At that point, part of the story became journalists in peril. CNN’s Anderson Cooper told viewers: “We have been advised to actually turn off our lights, get down on the floor and try to barricade ourselves in the area that we’re in.” Fox News correspondent Greg Palkot provided his account of how pro-government protestors “hit us with their open hands, their fists, sticks, bars, rocks, whatever was around, especially aiming at our heads. They grabbed us and punched us.” On February 3, came word that, with the security situation deteriorating, network anchors Katie Couric (CBS) and Brian Williams (NBC) had left Cairo where they had been broadcasting.
The next day, an Obama press availability seemed to ratchet the pressure up on old ally Mubarak, when the U.S. president said that it’s “clear that there needs to be a transition process [in Egypt] that begins now.”
By the weekend, the story shifted again, this time toward efforts at substantive meetings between Egyptian opposition figures and representatives of the government. But part of the media narrative also purveyed a growing sense that, despite the momentum of the protestors, an early or clear outcome was far from certain.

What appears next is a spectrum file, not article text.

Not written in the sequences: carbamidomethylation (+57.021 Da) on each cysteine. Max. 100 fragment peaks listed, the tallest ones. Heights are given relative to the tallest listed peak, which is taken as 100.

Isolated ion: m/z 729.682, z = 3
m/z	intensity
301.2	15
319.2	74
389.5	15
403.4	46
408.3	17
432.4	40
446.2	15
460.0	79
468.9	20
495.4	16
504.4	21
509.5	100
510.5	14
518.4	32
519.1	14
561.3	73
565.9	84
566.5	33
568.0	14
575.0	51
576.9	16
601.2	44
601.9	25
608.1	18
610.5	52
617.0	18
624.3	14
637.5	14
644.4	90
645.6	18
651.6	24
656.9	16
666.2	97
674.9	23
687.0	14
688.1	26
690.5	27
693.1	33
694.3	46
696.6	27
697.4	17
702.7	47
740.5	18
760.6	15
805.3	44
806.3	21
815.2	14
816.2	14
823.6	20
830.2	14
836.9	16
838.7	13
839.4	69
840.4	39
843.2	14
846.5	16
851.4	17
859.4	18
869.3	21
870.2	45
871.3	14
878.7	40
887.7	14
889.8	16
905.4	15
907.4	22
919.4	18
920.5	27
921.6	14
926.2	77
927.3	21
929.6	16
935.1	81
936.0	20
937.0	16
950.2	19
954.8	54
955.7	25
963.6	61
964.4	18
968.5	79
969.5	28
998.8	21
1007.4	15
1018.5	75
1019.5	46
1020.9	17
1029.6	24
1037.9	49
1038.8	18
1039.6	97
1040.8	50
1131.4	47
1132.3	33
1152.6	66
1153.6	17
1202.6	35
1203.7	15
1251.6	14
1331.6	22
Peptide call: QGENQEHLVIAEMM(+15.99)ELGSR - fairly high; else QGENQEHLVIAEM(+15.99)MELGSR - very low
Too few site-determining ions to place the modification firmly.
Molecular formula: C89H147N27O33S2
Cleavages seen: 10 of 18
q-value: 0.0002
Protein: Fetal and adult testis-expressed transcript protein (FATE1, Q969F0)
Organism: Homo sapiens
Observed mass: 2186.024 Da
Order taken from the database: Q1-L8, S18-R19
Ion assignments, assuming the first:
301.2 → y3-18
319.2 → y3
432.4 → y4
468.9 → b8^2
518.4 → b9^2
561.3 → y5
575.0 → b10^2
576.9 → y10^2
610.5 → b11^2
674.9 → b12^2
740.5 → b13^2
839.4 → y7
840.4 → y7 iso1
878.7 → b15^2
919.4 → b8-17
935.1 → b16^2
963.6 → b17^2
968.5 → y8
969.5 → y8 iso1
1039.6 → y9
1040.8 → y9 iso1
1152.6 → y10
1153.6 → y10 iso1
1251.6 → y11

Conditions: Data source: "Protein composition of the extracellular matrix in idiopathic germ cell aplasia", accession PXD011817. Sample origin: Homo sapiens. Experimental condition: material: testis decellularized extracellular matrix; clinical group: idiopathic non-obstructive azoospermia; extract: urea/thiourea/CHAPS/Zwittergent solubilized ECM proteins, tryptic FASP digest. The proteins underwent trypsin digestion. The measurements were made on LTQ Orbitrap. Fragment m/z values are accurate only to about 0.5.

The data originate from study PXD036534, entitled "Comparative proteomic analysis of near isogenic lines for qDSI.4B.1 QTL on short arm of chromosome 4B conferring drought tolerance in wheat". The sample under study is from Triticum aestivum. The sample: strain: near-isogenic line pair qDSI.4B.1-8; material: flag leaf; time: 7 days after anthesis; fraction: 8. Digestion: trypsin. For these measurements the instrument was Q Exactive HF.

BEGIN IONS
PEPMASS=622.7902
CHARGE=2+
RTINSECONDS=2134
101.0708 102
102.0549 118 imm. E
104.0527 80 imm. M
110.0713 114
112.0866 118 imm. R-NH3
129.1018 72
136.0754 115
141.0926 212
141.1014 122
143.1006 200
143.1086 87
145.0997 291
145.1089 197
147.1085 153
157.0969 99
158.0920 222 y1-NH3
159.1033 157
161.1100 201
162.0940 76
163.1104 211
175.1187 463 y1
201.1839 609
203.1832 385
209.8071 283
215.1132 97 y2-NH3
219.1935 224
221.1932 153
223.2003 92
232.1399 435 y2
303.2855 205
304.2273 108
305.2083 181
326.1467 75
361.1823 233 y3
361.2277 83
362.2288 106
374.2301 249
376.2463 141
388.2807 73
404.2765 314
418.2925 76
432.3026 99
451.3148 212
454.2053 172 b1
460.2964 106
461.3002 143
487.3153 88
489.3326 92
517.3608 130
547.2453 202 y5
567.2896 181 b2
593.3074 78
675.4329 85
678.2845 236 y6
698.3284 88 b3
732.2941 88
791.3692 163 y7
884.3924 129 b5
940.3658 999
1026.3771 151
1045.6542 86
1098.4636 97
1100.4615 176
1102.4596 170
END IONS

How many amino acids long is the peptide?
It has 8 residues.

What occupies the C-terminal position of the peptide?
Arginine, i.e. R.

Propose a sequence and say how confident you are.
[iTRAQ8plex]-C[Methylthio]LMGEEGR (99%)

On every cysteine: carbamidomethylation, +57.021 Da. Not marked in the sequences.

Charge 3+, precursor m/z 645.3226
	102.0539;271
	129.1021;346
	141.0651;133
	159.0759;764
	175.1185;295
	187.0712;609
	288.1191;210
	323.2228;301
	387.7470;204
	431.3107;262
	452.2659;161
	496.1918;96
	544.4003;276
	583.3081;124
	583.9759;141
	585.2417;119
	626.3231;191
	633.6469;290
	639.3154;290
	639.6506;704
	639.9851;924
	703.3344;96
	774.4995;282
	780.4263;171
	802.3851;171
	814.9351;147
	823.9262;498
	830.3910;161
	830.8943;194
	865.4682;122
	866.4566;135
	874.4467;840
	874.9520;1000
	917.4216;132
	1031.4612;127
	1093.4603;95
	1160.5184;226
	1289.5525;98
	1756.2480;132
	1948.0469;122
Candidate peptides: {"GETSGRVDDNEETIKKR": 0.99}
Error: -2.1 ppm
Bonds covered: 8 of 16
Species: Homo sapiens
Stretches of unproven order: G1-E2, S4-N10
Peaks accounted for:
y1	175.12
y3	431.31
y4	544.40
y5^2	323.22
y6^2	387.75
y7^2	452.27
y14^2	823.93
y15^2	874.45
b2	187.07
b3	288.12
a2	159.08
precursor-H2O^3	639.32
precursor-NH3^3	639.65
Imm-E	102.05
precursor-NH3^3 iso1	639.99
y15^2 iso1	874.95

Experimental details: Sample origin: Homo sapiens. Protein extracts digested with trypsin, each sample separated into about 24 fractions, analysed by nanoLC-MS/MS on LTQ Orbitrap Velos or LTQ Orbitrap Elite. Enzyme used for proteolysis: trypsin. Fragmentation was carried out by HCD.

“The quick ouster of Tunisia’s president fed expectations that Egyptian President Hosni Mubarak could fall just as fast, but the crackdown on anti-government protesters and journalists in Egypt last week was a sobering reminder that regime change is rarely easy and the path of mass movements hard to predict,” stated a January 6 Washington Post story.
Generally, international topics get relatively limited attention from the cable talkers. So do issues that don’t produce partisan Beltway battle lines. But in this case the talk culture was consumed with the story. And while much of official Washington was more muted, or even quietly supportive of the president, TV hosts were engaged in a more ideological critique.
CNN’s Eliot Spitzer sparred with a radical Islamic activist, telling Imam Anjem Chourdary that the Mideast protestors want jobs and freedom, “but they are not embracing your form of theocracy in any way, shape, or form.”